The rich have always been different from you and me, but this revealing and funny journey through “Richistan” entertainingly shows that they are more different than ever. Richistanis have 400-foot-yachts, 30,000-square-foot homes, house staffs of more than 100, and their own “arborists.” They’re also different from Old Money, and have torn down blue-blood institutions to build their own shining empire.
Richistan is like the best travel writing, full of colorful and interesting stories providing insights into exotic locales. Robert Frank has been loitering on the docks of yacht marinas, pestering his way into charity balls, and schmoozing with real estate agents selling mega-houses to capture the story of the twenty-first century’s nouveau riche:
House-training the rich. People with new wealth have to be taught how to act like, well, proper rich people. Just in the nick of time, there’s been a boom in the number of newly trained butlers—“household managers”—who will serve just the right cabernet when a Richistani’s new buddies from Palm Beach stop by.
“My boat is bigger than your boat.” Only in Richistan would a 100-foot-boat be considered a dinghy. Personal pleasure craft have started to rival navy destroyers in size and speed. Richistan is also a place where friends make fun of those misers who buy the new girlfriend a mere Mercedes SLK.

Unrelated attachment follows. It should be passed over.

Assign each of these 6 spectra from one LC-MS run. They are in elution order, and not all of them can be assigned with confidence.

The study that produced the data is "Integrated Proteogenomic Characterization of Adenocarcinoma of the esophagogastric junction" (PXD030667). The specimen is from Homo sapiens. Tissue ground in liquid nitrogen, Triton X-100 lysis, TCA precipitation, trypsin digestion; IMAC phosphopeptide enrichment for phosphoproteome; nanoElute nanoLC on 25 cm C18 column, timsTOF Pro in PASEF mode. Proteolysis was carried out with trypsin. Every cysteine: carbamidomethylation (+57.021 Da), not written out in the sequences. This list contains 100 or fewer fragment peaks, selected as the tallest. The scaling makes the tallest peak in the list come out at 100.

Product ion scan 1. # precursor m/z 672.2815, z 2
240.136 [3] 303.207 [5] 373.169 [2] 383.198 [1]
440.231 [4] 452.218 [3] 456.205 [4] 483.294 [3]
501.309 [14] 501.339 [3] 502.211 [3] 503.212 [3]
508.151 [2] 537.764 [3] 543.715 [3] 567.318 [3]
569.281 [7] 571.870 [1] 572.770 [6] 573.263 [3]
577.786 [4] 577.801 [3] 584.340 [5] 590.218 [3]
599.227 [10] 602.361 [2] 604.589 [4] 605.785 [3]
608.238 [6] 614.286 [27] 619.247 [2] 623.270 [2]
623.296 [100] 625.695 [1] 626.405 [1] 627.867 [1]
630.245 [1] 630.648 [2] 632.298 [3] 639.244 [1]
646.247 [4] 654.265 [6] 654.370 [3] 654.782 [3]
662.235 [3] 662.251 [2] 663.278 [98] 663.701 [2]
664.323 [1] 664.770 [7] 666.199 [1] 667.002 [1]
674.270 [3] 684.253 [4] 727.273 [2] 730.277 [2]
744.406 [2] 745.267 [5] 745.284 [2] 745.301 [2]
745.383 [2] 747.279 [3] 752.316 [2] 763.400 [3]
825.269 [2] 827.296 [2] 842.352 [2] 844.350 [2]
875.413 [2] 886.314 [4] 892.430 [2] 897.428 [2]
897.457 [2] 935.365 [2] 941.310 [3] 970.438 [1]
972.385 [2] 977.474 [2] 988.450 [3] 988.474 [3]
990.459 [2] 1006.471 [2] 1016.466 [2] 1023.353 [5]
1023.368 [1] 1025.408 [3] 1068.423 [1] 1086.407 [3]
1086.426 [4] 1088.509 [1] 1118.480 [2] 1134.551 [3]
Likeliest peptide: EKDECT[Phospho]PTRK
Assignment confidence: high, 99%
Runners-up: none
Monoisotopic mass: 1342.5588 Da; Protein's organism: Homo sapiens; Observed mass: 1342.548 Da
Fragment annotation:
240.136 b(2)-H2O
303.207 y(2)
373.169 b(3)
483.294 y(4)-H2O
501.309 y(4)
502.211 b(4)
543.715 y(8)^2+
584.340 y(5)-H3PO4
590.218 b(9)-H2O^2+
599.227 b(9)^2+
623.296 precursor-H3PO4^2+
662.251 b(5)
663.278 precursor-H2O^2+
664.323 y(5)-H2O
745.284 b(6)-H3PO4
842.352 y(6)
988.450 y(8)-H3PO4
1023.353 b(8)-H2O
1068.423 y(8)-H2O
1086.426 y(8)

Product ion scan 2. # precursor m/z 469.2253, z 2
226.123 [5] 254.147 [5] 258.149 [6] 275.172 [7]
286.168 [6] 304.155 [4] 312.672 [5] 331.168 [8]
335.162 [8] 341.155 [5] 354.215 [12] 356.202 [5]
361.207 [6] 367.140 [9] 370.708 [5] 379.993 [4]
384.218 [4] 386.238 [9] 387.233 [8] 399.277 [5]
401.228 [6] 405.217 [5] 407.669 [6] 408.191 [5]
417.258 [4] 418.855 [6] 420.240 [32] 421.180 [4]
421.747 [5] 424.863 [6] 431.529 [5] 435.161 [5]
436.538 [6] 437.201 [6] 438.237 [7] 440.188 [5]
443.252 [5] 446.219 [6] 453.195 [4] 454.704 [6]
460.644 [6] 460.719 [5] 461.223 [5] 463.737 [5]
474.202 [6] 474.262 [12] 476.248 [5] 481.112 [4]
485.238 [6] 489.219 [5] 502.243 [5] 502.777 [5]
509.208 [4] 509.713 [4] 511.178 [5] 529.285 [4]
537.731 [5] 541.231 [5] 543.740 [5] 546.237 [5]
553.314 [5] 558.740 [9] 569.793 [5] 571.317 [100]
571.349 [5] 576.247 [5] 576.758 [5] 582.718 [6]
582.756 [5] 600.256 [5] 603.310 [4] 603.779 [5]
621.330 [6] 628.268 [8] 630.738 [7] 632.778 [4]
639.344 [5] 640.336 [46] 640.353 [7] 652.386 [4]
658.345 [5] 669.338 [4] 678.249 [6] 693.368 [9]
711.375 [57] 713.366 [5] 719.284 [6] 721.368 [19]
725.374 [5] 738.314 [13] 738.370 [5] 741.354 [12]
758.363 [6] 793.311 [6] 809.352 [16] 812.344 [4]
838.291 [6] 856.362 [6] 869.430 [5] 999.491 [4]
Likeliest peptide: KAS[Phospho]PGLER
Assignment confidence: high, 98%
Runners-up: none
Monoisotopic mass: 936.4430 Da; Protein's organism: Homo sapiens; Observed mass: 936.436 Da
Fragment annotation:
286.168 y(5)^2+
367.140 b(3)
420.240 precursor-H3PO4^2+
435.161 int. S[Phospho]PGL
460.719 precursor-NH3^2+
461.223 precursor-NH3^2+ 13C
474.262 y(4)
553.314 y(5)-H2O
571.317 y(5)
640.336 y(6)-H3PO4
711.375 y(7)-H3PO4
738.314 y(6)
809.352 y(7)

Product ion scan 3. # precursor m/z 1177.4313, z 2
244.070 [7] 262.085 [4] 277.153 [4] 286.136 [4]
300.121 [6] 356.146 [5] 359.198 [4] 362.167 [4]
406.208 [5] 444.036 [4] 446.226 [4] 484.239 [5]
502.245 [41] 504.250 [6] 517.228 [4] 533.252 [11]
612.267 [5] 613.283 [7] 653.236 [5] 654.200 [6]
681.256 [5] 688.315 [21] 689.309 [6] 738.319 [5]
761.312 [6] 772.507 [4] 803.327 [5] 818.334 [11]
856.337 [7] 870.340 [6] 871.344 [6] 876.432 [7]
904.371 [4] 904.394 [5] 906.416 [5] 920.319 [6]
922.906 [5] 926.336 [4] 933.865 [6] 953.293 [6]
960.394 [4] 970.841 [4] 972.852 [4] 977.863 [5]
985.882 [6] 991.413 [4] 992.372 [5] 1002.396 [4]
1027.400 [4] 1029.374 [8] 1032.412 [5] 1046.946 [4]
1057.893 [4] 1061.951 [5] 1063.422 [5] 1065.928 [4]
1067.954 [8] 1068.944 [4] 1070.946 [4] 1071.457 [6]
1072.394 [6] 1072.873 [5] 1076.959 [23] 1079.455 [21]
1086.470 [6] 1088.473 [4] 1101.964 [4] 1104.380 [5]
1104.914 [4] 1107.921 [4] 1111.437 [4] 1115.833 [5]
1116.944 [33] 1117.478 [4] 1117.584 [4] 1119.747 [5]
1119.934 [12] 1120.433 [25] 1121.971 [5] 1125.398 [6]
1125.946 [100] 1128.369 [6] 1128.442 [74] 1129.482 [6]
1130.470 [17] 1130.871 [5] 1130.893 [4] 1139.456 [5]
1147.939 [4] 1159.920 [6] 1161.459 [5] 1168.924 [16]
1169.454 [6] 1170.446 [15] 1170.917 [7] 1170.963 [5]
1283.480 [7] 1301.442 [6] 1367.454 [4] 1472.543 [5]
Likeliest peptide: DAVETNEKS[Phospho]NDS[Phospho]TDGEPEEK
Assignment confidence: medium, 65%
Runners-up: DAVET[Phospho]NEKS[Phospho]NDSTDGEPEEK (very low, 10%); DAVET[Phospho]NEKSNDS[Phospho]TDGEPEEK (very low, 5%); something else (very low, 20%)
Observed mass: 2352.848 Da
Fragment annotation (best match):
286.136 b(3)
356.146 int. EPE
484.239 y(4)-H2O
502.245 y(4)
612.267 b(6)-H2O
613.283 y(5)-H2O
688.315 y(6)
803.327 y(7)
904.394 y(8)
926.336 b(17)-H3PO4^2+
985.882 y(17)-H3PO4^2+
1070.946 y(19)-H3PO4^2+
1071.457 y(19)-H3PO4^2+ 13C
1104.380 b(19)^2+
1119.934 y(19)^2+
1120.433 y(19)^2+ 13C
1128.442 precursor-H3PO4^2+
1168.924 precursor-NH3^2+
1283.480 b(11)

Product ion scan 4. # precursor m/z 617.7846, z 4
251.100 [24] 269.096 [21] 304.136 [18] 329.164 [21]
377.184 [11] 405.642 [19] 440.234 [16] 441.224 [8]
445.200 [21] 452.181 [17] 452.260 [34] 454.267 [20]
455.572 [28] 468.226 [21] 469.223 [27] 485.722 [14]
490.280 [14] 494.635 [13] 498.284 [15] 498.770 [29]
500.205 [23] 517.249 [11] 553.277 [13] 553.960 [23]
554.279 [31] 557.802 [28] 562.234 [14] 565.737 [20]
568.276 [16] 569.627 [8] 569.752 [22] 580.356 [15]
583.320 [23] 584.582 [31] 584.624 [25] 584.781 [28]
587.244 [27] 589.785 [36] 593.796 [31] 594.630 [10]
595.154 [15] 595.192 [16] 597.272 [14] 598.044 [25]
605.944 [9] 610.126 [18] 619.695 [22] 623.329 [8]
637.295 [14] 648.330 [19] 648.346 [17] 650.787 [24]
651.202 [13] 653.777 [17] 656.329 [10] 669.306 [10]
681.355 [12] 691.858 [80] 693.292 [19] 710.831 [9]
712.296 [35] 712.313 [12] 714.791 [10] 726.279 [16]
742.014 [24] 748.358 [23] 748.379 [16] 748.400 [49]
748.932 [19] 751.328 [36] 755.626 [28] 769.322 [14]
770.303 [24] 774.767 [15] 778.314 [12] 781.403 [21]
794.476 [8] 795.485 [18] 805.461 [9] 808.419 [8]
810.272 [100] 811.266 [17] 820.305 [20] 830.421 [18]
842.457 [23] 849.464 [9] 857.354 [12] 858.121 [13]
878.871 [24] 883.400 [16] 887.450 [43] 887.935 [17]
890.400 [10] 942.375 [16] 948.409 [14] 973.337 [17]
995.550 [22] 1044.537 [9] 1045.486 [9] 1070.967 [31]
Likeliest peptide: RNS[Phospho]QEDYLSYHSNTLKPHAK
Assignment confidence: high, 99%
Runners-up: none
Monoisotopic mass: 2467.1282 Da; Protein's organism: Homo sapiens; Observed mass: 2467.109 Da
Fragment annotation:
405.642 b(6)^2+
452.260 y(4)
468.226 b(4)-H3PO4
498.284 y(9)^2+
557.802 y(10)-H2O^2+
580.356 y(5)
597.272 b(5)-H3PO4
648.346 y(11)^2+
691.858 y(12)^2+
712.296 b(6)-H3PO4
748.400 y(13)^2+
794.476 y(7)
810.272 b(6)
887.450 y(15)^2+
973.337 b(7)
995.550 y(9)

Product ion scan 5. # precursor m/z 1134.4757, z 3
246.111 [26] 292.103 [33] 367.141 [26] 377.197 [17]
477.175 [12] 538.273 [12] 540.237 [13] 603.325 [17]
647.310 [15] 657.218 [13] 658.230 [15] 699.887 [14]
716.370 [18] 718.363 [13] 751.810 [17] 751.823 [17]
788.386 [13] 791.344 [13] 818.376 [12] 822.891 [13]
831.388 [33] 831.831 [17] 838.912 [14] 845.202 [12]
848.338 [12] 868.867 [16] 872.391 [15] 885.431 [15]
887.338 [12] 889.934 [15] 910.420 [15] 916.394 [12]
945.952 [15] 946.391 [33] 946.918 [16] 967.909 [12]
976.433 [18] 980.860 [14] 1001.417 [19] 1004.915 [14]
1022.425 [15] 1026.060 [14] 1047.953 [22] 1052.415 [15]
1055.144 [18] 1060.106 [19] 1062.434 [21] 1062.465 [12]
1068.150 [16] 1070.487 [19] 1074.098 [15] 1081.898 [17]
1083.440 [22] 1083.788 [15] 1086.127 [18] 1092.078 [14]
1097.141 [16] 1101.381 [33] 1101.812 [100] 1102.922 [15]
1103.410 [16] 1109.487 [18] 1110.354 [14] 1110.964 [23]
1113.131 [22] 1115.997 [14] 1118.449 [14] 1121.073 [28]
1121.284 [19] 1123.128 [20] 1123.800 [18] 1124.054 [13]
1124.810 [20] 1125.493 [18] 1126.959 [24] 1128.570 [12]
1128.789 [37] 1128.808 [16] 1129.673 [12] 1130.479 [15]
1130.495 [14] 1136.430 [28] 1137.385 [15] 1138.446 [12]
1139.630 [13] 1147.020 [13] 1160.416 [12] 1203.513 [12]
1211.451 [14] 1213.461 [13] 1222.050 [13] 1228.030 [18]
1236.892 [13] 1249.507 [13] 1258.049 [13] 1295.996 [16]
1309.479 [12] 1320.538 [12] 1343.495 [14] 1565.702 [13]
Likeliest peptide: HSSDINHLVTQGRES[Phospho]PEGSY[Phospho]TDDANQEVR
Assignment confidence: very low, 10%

“You want my money? Prove that you’re helping the needy!” Richistanis are not only consuming like crazy, they’re also shaking up the establishment’s bureaucratic, slow-moving charity network, making lean, results-oriented philanthropy an important new driving force.
Move over, Christian Coalition. Richistanis are more Democratic than Republican, “fed up and not going to take it anymore,” and willing to spend millions to get progressive-oriented politicians elected.
“My name is Mike and I’m rich.” Think that money is the answer? Think again as Robert Frank explores the emotional complexities of wealth.
And, as Robert Frank reveals, there is not one Richistan but three: Lower, Middle, and Upper, each of which has its own levels and distinctions of wealth —the haves and the have-mores. The influence of Richistan and the Richistanis extends well beyond the almost ten million households that make up its population, as the nonstop quest for status and an insatiable demand for luxury goods reshapes the entire American economy.